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Advances in personal computing and information technologies have fundamentally transformed how maps are produced and consumed, as many maps today are highly interactive and delivered online or through mobile devices. Accordingly, we need to consider interaction as a fundamental complement to representation in cartography and visualization. UI (user interface) / UX (user experience) describes a set of concepts, guidelines, and workflows for critically thinking about the design and use of an interactive product, map-based or otherwise. This entry introduces core concepts from UI/UX design important to cartography and visualization, focusing on issues related to visual design. First, a fundamental distinction is made between the use of an interface as a tool and the broader experience of an interaction, a distinction that separates UI design and UX design. Norman’s stages of interaction framework then is summarized as a guiding model for understanding the user experience with interactive maps, noting how different UX design solutions can be applied to breakdowns at different stages of the interaction. Finally, three dimensions of UI design are described: the fundamental interaction operators that form the basic building blocks of an interface, interface styles that implement these operator primitives, and recommendations for visual design of an interface.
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User Interface and User Experience (UI/UX) Design
Cite as: Roth, R. E. (2017). User Interface and User Experience (UI/UX) Design. The Geographic
Information Science & Technology Body of Knowledge (2nd Quarter 2017 Edition), John P. Wilson
(ed.). doi: 10.22224/gistbok/2017.2.5.
Advances in personal computing and information technologies have fundamentally transformed how
maps are produced and consumed, as many maps today are highly interactive and delivered online or
through mobile devices. Accordingly, we need to consider interaction as a fundamental complement to
representation in cartography and visualization. UI (user interface) / UX (user experience) describes a set
of concepts, guidelines, and workflows for critically thinking about the design and use of an interactive
product, map-based or otherwise. This entry introduces core concepts from UI/UX design important to
cartography and visualization, focusing on issues related to visual design. First, a fundamental distinction
is made between the use of an interface as a tool and the broader experience of an interaction, a
distinction that separates UI design and UX design. Norman’s stages of interaction framework then is
summarized as a guiding model for understanding the user experience with interactive maps, noting how
different UX design solutions can be applied to breakdowns at different stages of the interaction. Finally,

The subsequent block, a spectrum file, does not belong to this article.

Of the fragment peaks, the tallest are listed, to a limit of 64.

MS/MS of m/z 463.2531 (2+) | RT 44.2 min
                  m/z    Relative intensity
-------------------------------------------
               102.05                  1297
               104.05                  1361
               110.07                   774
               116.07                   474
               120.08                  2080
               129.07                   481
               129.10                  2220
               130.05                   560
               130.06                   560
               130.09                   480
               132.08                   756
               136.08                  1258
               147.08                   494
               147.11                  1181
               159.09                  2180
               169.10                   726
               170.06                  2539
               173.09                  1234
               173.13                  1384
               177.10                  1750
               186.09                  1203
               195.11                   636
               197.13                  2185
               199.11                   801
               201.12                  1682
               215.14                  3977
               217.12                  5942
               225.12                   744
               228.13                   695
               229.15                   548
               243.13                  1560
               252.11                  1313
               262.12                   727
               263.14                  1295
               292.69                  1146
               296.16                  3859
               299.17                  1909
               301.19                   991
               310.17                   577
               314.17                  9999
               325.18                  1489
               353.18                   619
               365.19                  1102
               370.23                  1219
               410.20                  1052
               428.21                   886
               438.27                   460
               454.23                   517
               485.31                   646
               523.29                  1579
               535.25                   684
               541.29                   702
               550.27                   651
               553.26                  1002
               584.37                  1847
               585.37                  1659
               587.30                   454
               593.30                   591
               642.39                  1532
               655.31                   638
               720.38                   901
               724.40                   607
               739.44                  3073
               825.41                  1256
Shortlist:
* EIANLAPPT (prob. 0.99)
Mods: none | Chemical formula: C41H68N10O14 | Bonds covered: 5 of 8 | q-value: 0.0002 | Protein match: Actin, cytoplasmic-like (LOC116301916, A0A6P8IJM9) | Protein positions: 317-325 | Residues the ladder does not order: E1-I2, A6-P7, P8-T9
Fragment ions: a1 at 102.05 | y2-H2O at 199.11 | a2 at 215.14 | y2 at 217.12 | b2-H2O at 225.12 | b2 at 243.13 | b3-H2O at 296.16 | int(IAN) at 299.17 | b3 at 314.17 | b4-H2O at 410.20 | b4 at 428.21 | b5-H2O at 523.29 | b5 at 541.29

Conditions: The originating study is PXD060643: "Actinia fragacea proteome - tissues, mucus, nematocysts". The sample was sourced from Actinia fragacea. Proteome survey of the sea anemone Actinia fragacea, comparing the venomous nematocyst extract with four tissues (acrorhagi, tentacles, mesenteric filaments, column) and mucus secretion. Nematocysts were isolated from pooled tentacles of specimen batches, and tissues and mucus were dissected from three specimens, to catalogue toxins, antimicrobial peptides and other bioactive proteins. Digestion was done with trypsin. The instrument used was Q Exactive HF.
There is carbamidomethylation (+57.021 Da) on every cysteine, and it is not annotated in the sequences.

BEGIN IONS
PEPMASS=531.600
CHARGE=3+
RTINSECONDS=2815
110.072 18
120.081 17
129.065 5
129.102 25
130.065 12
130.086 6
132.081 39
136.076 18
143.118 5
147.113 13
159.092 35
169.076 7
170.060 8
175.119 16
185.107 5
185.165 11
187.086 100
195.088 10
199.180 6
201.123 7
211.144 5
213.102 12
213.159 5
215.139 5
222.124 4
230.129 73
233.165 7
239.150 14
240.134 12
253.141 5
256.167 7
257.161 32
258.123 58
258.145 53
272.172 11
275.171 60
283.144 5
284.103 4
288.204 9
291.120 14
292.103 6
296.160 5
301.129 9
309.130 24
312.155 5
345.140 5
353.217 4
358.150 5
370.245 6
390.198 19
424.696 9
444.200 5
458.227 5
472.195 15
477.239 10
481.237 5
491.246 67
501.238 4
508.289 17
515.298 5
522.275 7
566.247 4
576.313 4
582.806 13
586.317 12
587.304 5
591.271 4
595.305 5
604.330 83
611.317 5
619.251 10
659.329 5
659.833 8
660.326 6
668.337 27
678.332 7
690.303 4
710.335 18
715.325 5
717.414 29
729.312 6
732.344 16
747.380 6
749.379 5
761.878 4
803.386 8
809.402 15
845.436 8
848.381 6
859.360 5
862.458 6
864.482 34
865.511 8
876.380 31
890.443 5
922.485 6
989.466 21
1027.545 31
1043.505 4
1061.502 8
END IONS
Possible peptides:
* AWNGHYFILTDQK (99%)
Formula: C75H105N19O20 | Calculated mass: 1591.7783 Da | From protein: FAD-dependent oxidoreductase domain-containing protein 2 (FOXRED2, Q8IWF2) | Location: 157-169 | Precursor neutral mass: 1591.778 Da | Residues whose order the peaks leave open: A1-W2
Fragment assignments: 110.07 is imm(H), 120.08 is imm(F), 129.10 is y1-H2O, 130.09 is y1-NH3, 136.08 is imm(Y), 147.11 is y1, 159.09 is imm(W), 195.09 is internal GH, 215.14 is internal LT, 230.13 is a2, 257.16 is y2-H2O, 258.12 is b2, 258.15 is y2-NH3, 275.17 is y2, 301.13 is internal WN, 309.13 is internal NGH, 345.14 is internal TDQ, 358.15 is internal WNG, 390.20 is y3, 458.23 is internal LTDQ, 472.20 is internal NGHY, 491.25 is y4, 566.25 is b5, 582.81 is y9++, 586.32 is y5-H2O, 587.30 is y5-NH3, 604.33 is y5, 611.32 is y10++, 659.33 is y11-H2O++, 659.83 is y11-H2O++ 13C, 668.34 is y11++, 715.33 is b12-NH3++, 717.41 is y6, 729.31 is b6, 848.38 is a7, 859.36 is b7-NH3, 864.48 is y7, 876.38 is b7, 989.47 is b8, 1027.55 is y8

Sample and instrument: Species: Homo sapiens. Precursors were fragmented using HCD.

three dimensions of UI design are described: the fundamental interaction operators that form the basic
building blocks of an interface, interface styles that implement these operator primitives, and
recommendations for visual design of an interface.
affordance: a signal to the user about how to interact with the interface
feedback: a signal to the user about what happened as a result of the interaction
interaction: the two-way question-answer or request-result dialogue between a human user and a
digital object mediated through a computing device
interaction primitive: the fundamental components of interaction that can be combined to form
an interaction strategy
interaction operator: a generic function implemented in an interactive tool that enables the user
to manipulate the display
interface: a tool enabling a user to manipulate a digital object
interface complexity: the total number of unique representations that can be created through the
interface (scope multiplied by freedom)
interface flexibility: ability to complete the same objective with an interface through different
interaction strategies
interface freedom: the precision by which each operator can be executed
interface scope: the baseline number of operators implemented in an interactive tool
interface style/mode: the manner by which user input is submitted to perform the operator
user experience (UX) design: iterative set of decisions leading to a successful outcome with an
interactive tool, as well as a productive and satisfying process while arriving at this outcome
user interface (UI) design: the iterative set of decisions leading to a successful implementation of
an interactive tool
1. Introducing UI/UX
1.1 The User Interface versus the User Experience
Advances in personal computing and information technologies have fundamentally transformed how
maps are produced and consumed, as many maps today are highly interactive and delivered online or
through mobile devices. UI (user interface) / UX (user experience) describes a set of concepts, guidelines,
and workflows for critically thinking about the design and use of an interactive product (Garrett, 2010),
map or otherwise. UI/UX is a growing profession in the geospatial industry and broader technology sector
(Haklay, 2010), with UI/UX designers needed to engage with stakeholders and target users throughout
large software engineering and web design projects (see Additional Resources). This entry reviews the